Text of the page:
Clinical Trials And Thyroid Cancer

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Clinical Trials and Thyroid Cancer: Thyroid cancer is often recurrent and difficult to treat. As a result, patients have been taking part in clinical trials of new and innovative treatments. Clinical trials are defined as carefully controlled research studies that are done with volunteer patients. Differentiated thyroid cancer, as explained in a previous section, can be divided into papillary, follicular, and Hürthle cell arising from follicular cells. The hallmark of follicular thyroid cells is the active uptake of iodine from the bloodstream with organification (meaning the iodine has a reasonably long residence time)18. Even with the most aggressive form of RAI treatment, some patients do not achieve control of the tumor, and…show more content…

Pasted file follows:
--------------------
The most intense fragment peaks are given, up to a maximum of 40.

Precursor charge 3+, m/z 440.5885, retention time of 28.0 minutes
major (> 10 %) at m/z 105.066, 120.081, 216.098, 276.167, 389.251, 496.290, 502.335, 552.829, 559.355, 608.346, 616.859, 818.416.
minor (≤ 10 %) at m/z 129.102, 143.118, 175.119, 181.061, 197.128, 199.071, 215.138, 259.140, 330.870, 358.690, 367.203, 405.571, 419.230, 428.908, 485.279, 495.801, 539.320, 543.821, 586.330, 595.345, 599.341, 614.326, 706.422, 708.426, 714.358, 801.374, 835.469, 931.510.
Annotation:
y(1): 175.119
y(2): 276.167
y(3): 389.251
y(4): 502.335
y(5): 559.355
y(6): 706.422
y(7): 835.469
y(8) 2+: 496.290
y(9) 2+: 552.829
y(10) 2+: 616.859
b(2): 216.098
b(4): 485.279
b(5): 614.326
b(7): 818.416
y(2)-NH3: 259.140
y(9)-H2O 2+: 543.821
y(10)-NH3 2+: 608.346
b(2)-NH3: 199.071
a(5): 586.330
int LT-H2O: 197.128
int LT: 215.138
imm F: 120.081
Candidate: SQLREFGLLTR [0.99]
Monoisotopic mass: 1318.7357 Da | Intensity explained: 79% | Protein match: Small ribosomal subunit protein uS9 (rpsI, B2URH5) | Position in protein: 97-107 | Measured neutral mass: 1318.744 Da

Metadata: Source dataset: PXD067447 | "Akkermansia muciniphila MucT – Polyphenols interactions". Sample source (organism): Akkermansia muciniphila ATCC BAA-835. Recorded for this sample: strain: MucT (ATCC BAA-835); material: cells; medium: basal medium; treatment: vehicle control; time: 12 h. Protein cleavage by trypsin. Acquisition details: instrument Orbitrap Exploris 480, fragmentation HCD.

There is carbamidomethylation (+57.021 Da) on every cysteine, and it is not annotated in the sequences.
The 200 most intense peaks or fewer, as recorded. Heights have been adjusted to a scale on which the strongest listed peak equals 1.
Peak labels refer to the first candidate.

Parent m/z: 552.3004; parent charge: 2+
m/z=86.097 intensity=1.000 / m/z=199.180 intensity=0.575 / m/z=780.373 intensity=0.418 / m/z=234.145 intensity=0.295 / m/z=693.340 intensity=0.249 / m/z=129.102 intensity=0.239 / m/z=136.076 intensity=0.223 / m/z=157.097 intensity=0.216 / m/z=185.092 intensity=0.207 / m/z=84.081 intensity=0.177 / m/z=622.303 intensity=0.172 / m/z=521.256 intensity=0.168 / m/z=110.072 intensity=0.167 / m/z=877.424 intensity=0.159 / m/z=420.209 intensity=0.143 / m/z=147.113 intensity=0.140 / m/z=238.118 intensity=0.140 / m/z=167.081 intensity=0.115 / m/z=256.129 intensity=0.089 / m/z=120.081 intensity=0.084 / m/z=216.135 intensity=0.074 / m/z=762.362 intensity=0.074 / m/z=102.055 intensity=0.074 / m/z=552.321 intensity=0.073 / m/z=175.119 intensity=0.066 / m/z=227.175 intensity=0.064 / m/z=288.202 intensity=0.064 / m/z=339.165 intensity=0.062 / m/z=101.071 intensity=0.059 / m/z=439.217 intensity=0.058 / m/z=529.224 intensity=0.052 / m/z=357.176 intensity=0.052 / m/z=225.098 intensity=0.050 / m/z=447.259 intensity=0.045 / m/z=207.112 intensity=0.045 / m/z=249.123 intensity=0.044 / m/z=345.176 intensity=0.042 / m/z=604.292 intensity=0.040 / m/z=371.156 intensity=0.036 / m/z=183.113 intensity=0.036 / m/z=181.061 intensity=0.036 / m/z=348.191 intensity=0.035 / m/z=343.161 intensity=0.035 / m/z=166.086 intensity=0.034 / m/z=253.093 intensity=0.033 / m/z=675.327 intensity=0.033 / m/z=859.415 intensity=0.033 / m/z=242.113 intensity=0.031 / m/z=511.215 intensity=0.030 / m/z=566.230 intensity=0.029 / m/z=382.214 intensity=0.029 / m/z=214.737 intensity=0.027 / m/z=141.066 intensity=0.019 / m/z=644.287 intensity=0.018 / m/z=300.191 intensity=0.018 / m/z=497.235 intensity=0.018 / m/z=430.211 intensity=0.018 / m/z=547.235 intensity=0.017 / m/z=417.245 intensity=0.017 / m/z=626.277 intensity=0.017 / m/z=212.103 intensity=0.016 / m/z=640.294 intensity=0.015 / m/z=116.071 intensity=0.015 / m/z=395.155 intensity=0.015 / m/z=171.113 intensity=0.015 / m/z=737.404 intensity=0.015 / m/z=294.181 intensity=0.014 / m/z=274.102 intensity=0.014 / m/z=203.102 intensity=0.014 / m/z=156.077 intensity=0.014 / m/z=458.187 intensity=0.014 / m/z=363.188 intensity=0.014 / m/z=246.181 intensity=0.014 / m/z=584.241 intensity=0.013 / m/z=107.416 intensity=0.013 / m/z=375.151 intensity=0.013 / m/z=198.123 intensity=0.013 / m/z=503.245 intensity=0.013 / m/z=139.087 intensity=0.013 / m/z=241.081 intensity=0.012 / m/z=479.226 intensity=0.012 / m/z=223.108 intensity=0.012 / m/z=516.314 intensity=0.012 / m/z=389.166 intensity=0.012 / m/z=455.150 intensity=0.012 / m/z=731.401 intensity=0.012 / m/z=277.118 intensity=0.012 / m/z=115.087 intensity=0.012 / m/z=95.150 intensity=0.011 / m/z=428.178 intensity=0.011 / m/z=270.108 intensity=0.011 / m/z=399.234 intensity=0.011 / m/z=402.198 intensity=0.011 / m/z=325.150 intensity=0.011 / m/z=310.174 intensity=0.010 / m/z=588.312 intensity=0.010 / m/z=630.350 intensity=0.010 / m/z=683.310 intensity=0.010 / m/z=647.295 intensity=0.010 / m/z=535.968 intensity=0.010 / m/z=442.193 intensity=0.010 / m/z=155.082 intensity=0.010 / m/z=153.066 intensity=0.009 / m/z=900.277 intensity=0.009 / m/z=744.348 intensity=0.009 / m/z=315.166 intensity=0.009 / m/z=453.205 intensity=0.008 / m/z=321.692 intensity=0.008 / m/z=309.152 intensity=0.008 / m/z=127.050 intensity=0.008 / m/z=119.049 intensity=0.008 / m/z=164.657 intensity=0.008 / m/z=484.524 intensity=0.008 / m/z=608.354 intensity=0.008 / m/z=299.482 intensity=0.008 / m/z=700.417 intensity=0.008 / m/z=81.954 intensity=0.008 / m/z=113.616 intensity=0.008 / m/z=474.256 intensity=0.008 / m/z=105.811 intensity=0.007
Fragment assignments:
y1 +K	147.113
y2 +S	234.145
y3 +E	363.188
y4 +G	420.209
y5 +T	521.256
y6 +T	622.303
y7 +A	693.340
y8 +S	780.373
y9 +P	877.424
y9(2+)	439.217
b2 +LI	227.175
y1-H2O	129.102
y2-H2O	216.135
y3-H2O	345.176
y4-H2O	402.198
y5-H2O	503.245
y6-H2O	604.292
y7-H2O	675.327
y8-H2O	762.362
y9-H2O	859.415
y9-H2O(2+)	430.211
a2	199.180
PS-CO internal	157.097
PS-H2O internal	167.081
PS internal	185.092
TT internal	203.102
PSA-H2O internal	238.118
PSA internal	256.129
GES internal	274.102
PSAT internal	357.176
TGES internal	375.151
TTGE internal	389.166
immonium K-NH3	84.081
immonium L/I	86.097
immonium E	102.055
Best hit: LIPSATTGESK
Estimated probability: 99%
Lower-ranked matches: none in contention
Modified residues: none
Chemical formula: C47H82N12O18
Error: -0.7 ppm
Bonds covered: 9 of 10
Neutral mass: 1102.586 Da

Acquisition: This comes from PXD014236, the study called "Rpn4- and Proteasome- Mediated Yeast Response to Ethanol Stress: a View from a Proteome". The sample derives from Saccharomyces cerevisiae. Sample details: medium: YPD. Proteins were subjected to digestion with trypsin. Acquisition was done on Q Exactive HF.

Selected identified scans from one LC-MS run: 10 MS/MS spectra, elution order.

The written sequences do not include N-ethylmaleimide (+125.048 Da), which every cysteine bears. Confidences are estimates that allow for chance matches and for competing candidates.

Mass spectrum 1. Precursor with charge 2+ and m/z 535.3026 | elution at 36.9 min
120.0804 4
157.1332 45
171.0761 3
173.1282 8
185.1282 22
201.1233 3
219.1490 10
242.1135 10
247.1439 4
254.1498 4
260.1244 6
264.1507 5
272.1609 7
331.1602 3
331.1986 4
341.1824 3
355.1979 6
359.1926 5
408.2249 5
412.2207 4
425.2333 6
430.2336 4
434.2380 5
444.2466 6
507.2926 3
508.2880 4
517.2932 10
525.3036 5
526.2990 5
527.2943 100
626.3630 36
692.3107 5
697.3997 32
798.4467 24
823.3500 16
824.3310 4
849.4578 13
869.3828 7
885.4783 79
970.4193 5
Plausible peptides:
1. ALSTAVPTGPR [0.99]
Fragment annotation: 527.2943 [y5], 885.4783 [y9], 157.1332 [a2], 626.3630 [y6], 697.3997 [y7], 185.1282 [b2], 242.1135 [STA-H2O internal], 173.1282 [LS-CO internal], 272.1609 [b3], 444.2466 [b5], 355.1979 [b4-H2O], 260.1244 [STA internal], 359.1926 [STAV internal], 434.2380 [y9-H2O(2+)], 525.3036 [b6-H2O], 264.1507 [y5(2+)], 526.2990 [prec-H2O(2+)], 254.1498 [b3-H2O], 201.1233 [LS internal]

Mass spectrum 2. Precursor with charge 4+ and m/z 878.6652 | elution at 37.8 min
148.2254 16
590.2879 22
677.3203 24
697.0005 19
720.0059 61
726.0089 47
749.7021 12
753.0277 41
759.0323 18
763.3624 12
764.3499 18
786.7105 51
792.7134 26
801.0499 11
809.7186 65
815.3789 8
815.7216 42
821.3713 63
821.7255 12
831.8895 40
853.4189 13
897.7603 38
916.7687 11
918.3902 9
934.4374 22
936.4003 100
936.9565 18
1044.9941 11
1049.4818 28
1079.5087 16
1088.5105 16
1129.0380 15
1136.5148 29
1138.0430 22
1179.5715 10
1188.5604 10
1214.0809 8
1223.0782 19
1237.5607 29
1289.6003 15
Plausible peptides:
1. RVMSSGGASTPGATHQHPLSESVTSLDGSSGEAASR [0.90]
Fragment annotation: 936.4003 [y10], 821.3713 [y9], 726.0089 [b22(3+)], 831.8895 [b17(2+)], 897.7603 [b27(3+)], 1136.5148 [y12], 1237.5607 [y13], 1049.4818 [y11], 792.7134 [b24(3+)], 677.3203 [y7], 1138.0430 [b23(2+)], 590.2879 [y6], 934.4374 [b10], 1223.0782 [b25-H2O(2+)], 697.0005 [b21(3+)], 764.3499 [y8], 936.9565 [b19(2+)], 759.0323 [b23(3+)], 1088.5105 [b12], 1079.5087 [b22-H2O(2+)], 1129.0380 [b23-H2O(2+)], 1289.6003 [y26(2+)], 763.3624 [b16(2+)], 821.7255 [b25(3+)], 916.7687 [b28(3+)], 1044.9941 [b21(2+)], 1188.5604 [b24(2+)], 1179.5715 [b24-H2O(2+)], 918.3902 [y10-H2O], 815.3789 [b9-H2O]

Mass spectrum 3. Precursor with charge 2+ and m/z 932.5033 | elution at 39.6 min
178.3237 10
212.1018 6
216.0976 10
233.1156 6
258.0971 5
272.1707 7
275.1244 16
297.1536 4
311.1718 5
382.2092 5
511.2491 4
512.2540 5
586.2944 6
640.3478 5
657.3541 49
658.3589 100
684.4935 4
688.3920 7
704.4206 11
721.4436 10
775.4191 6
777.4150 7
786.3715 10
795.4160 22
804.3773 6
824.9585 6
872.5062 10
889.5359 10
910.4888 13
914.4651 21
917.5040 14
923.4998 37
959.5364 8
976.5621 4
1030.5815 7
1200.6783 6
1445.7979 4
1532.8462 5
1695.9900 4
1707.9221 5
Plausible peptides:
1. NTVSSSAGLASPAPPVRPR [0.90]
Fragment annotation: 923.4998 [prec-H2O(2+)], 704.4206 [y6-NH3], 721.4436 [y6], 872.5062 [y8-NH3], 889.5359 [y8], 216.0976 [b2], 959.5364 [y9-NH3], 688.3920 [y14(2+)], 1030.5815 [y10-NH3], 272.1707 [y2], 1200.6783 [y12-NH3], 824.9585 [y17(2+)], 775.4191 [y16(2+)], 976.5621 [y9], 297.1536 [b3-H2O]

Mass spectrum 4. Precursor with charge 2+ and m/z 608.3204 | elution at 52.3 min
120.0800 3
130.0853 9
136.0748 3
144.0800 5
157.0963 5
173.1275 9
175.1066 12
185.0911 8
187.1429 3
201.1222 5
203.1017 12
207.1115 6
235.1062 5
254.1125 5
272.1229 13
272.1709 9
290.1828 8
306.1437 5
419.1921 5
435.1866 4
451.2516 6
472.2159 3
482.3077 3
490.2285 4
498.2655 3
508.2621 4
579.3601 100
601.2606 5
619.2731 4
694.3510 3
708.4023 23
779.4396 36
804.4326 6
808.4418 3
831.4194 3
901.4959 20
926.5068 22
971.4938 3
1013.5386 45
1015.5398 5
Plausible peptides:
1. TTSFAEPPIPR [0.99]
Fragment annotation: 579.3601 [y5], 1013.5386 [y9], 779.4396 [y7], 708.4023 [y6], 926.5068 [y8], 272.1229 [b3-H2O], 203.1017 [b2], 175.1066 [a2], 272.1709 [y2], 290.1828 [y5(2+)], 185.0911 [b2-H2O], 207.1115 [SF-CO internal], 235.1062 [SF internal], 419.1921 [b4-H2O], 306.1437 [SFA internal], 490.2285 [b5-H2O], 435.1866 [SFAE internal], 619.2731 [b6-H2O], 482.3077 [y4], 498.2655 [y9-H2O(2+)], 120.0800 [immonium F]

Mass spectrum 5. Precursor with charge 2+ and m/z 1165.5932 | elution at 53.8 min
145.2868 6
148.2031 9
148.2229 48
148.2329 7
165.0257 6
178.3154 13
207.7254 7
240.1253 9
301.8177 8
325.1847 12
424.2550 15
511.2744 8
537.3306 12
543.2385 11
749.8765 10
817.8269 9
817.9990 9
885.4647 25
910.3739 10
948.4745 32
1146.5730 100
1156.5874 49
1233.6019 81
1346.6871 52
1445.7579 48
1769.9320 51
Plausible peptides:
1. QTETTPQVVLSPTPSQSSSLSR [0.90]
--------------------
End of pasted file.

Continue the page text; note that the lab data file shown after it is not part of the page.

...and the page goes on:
Pryma and Mandel concluded that, “Numerous pathways have been shown to be aberrant in a significant fraction of patients with iodine-refractory advanced thyroid cancer and several therapies targeting these pathways have been tested or are actively being tested in clinical trials”.16 (Figure 6). Figure 6 | Pathways for Clinical Trials Pryma and Mandel also examined radioiodine as a, “prototypical theranostic agent permitting both imaging and therapy”18. The researchers are hopeful that the therapeutic refinement of RAI treatment will permit decreased (or absent) dose (and decreased toxicity) in the patients who are destined to do well, increased dose in the patients who will benefit from treatment, and more appropriate discontinuation or modification of therapy in those unlikely to benefit from single-agent radioiodine therapy18. It is important to note that in clinical trials for patients with iodine-refractory disease, radioiodine is still highly effective in patients with metastatic differentiated thyroid cancer and should still be used18. Overall, the future of therapy in advanced differentiated thyroid cancer is likely to include multiagent treatment18. Clinical trials and research have also focused in on patients with Familial Adenomatous Polyposis (FAP). FAP is an autosomal dominant syndrome with a predisposition for colorectal cancer19. Lifetime risk of thyroid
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